Prices Fall To Match A New Frugality
Retailers Respond To Shopping Habits Forged in Recession

By Ylan Q. Mui
Washington Post Staff Writer
Tuesday, May 12, 2009

The nation's retailers have begun to embrace the new cost-conscious consumer, developing products they can sell at lower prices without driving themselves out of business in the post-splurge era.

Starbucks dropped the price of a medium iced coffee last week to just under $2. American Eagle cut out the ribbon from the inside waistband of its khakis and lowered the cost. Pottery Barn launched a new "Comfort Collection" sofa that starts at $999.99, which is $300 less than the "Basic Collection" sofa. Even Rock & Republic, whose trendy denim has graced the backsides of celebrities such as Victoria Beckham, recently unveiled a line of recessionista jeans selling for $128, a 29 percent reduction.

Retailers have absorbed the lessons of a ruinous holiday season. Caught with shelves full of unsold merchandise, they slashed prices to draw in shoppers. But the strategy was unsustainable: It decimated profits and resulted in massive layoffs, killing off a number of chains, including Circuit City. Serving recession-era shoppers, retailers realized, would require a long-term strategy featuring lower prices.

"What we have is retailers reacting to a very low-appetite consumer and a consumer that has been now taught to wait," said Michael Silverstein, senior partner at Boston Consulting Group.

The new consumer has curtailed spending and increased savings to 10-year highs. Smaller houses are newly coveted, bringing the average size of a new home down in 2008 for the first time in 35 years, according to the National Association of Home Builders. Fancy dinners out have been scaled back, prompting restaurants to reconfigure their menus. (Clyde's created a cheaper entree by offering one crabcake instead of two last month.) A recent survey by Boston Consulting Group found that 48 percent of consumers said they traded down on products last year, an increase from 41 percent in 2007. The number of shoppers trading up fell by six percentage points.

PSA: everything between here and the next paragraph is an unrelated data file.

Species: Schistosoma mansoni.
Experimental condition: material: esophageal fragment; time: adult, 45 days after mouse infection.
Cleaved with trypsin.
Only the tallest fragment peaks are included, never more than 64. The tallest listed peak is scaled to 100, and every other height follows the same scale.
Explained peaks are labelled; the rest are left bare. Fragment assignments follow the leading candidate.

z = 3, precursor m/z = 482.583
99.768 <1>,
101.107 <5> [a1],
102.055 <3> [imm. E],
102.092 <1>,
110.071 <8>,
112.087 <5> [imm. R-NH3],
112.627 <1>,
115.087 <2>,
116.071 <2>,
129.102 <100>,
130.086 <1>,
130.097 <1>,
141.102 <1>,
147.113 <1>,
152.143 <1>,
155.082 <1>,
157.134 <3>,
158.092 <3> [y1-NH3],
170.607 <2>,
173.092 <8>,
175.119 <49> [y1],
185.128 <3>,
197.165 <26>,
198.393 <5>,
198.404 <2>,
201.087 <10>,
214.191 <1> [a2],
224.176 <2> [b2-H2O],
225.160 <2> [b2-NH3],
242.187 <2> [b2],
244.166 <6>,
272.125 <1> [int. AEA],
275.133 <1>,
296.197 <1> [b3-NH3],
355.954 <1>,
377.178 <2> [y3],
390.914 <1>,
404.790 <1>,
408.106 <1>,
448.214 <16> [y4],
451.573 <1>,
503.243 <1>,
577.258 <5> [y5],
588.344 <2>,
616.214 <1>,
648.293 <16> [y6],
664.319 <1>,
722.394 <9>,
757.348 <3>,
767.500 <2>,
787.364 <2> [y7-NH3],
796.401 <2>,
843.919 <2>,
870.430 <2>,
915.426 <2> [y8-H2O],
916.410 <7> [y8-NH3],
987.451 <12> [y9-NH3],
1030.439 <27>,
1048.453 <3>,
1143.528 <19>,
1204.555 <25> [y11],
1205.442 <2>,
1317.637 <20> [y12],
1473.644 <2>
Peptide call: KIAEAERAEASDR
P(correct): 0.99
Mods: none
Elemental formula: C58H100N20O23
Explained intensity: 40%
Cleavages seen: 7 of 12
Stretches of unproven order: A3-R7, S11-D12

Retailers reassess their prices and their assortment of products every season. But this year, they are being particularly conservative. They are less willing to take risks on trendy, unproven merchandise and are stocking tried-and-true customer favorites. They have been reducing inventories; import cargo fell to the lowest level in seven years in February, according to an industry trade group. Many are putting more emphasis on lowering prices on the cheapest version of their products.

Consumer prices fell on a year-over-year basis in March for the first time in more than half a century, driven primarily by plummeting energy and transportation prices. Apparel and food prices increased during that period but fell on a monthly basis. Some economists have worried that falling prices could result in deflation, but Hemant Sangwan, a consultant with IHS Global Insight, said he doesn't think that is a danger in the retail sector. He considered the price cuts more of a marketing strategy to win over reluctant shoppers.

"Prices, especially in the retail sector, are very easy to change," Sangwan said. "As soon as the nature of consumers will change, prices will respond in the same way."